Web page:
Shark Week blimp flies over Zanesville, makes pass of Shenandoah crash site


By Staff Report

A blimp that made headlines across the country earlier this summer flew over Zanesville this week.

The ‘Shark Week’ blimp traveled throughout the eastern portion of the continental United States promoting Discovery Channel’s seven days of shark-fueled programming that took place last week.

At the conclusion of the coverage on Saturday, the blimp began making its way back to its homeport, but not before flying over and paying respect to those who lost their lives in the Shenandoah airship crash nearly 100 years ago.

According to a press release by the Discovery Channel, the blimp traveled up and down the East Coast throughout the early summer to promote the station’s airing of its week-long dedicated programming about sharks.

Officially starting in Nashville, Tennessee the specially painted blimp made its way to almost every major city as a promotional advertisement.

Soaring at 128 feet long and 44 feet high the blimp easily caught the attention of onlookers as it made its journey.

At special stops, the blimp would park at available airfields and be accompanied by costume sharks available for photographs with the front of the intimidating shark-faced blimp in the background.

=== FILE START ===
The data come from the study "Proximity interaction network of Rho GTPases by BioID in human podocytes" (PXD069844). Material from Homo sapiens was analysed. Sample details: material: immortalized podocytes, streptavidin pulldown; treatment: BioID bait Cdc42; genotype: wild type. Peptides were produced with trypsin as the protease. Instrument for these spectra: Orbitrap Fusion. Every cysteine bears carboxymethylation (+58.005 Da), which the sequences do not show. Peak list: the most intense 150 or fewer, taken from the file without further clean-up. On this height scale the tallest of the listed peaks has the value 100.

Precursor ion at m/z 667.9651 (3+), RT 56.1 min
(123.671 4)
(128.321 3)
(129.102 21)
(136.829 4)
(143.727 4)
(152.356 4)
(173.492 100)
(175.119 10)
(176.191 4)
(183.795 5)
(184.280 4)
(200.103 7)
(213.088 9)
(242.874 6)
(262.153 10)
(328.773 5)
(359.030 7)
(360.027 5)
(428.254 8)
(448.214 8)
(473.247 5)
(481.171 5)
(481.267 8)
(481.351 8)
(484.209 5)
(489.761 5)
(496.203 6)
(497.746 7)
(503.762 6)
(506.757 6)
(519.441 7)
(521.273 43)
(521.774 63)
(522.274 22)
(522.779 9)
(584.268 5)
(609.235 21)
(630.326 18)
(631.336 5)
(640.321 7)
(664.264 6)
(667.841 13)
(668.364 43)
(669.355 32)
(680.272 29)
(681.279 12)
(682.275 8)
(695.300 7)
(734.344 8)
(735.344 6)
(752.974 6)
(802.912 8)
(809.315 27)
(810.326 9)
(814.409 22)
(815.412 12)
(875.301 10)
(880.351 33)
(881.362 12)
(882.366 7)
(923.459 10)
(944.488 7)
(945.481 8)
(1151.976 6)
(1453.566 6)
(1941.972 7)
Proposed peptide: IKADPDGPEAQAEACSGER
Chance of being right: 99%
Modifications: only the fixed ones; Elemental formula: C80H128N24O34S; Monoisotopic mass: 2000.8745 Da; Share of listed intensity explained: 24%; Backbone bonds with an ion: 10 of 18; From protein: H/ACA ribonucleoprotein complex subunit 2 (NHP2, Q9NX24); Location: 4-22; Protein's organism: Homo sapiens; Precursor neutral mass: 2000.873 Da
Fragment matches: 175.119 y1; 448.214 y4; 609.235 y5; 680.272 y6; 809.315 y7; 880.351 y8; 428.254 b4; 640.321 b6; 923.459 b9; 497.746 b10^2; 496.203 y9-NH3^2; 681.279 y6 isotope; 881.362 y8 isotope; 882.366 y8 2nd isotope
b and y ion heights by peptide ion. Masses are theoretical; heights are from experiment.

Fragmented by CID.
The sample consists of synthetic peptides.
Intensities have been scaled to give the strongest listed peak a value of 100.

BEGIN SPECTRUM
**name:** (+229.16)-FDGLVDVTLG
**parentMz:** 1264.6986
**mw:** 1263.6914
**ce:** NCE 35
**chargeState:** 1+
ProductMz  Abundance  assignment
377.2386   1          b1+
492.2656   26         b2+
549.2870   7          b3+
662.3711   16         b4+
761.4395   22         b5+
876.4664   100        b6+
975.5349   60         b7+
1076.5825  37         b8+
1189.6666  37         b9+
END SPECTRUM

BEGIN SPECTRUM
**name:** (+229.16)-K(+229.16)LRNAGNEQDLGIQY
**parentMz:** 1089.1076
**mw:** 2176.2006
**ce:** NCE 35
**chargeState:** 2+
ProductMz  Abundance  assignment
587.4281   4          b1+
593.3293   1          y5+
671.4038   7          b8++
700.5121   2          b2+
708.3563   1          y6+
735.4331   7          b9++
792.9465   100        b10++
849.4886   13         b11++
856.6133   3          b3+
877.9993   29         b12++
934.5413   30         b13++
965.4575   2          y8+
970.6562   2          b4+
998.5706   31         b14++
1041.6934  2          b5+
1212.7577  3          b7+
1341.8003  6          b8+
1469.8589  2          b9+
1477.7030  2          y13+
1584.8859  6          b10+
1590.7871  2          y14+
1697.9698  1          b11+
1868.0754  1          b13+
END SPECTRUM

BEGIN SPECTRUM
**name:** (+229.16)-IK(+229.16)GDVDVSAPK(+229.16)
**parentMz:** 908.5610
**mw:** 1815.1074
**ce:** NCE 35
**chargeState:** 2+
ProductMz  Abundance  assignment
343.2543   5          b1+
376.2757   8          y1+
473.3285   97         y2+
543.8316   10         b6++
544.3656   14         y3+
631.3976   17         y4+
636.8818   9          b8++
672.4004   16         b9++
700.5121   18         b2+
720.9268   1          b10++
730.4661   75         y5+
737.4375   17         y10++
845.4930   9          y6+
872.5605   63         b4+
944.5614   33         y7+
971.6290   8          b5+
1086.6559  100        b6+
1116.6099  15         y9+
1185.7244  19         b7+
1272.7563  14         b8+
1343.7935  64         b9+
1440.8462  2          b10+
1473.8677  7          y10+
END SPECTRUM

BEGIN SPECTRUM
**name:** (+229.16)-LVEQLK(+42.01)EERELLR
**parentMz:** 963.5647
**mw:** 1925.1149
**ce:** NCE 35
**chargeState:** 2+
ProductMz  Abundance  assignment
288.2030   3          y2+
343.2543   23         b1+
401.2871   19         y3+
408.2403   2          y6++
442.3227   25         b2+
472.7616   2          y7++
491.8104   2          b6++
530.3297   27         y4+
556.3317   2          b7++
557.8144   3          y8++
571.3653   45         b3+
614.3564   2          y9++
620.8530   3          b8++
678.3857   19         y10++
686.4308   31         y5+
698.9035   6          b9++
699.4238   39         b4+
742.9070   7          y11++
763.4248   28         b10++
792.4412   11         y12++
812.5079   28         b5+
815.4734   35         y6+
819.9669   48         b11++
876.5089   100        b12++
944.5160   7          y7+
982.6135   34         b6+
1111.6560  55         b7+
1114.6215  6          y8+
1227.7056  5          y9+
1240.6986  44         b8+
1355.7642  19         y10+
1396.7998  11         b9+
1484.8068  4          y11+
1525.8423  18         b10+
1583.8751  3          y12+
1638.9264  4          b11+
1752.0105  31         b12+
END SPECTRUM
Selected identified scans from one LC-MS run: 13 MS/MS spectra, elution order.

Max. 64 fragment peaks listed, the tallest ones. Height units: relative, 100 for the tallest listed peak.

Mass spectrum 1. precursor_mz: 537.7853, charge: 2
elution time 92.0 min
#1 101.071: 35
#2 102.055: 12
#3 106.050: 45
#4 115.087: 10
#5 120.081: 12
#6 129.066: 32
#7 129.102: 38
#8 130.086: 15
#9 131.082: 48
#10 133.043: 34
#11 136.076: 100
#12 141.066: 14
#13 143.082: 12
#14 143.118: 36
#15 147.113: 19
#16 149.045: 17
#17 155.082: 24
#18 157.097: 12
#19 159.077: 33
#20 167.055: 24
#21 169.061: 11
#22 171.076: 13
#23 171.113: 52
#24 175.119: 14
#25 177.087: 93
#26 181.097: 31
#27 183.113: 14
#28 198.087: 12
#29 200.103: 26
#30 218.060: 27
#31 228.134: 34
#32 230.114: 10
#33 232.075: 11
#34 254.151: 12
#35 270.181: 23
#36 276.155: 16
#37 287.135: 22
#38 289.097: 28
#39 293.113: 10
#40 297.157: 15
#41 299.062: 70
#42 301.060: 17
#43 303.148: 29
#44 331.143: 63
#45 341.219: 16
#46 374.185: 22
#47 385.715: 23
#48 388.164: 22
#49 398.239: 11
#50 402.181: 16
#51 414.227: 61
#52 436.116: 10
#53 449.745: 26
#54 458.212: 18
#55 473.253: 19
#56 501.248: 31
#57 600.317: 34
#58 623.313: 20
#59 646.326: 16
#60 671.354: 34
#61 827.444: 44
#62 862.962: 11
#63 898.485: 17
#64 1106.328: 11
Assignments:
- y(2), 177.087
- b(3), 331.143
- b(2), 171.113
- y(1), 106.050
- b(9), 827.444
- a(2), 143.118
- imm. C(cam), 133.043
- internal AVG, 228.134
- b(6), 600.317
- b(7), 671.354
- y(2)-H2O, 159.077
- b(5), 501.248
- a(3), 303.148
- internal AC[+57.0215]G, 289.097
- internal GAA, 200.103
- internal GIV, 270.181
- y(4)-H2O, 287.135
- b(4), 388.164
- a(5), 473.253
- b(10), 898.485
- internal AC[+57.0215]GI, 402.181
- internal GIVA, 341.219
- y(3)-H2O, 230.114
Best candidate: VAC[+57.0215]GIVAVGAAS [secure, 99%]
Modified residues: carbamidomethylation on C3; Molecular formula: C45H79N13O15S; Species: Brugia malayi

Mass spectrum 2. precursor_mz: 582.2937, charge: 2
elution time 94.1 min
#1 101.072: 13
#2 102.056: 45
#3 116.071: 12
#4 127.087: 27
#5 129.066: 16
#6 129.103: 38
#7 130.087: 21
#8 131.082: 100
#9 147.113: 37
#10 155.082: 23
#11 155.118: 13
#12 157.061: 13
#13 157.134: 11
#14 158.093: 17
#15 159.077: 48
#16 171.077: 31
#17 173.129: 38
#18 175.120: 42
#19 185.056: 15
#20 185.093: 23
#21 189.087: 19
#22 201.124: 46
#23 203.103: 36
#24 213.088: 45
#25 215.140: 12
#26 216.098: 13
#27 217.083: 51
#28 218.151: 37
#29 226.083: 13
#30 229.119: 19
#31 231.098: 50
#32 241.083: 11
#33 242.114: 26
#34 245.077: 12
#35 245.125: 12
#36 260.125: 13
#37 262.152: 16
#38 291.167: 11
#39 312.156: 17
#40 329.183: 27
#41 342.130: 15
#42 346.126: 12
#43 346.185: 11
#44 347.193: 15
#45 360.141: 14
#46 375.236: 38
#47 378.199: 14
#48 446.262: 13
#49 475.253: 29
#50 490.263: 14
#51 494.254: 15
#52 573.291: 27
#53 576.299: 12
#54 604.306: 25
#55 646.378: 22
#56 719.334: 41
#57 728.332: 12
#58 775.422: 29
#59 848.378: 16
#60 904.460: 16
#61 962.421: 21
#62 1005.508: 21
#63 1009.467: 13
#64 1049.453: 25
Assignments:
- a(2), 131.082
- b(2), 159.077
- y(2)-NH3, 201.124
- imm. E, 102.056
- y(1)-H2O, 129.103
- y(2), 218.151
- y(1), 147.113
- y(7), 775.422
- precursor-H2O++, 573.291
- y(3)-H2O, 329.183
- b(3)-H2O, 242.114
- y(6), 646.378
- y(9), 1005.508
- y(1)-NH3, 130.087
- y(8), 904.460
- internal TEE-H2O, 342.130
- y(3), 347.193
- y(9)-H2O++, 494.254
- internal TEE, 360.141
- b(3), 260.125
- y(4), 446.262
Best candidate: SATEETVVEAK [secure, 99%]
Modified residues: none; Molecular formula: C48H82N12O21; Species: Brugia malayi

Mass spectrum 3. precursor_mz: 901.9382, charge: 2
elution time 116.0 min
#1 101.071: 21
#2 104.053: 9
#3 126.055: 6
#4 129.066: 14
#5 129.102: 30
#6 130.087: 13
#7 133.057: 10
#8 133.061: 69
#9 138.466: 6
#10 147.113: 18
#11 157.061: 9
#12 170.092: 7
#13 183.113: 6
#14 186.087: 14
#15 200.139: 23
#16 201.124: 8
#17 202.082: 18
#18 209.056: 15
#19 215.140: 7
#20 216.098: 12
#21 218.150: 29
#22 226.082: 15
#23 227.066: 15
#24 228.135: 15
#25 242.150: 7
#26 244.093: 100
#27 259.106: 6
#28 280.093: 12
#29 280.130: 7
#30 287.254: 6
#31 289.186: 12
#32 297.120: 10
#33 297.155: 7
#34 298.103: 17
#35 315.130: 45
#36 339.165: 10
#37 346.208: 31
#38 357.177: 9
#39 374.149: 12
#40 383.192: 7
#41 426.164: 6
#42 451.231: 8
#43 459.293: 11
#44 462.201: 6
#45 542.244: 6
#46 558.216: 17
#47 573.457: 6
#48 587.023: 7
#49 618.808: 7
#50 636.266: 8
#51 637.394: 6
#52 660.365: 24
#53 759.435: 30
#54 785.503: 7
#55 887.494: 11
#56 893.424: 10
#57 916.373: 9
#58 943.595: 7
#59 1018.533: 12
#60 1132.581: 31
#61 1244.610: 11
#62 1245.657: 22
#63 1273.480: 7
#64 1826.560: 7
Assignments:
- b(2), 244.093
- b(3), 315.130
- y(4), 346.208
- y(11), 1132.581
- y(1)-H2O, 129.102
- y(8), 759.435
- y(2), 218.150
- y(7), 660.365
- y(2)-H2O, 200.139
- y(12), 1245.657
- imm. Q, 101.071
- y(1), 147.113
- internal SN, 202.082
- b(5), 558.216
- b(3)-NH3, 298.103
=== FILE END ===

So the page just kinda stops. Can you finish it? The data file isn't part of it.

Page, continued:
Capable of traveling nearly 250 miles each day, social media is full of individuals snapping pictures of the intriguing-looking blimp floating through the sky.

According to social media postings, airship pilot Terry Dillard is navigating the blimp back to its base in Tennessee after its time on both east coast beaches and cities.

On his Facebook page, where he has been posting live videos of the journey, Dillard shows that the Zanesville Municipal Airport was chosen as one of its nightly landing and refueling stops along the way.

In one video, Dillard can be seen giving two Muskingum County children stuffed toy animal sharks.

Jerry Copas, the author of the book The Wreck of the Naval Airship USS Shenandoah and admin of a related Facebook page, wrote Monday afternoon that Dillard and his crew were able to pass the crash site of a navy airship in the area.

On September 3, 1925, 96 years ago this coming fall, the world’s first helium-filled rigid airship crashed in Noble County.

A thunderstorm near Caldwell, Ohio would bring the craft down and kill 14 of its crew.

As a sign of respect, Copas writes, many airships fly over the crash site when projected to pass nearby on their way through Ohio.

The crash would also have a lasting impact on the local area, Shenandoah elementary, middle and high schools (Noble Local Schools) are named after the crashed airship with their sports teams, the Zips, taking its name from the abbreviation of the Zeppelin.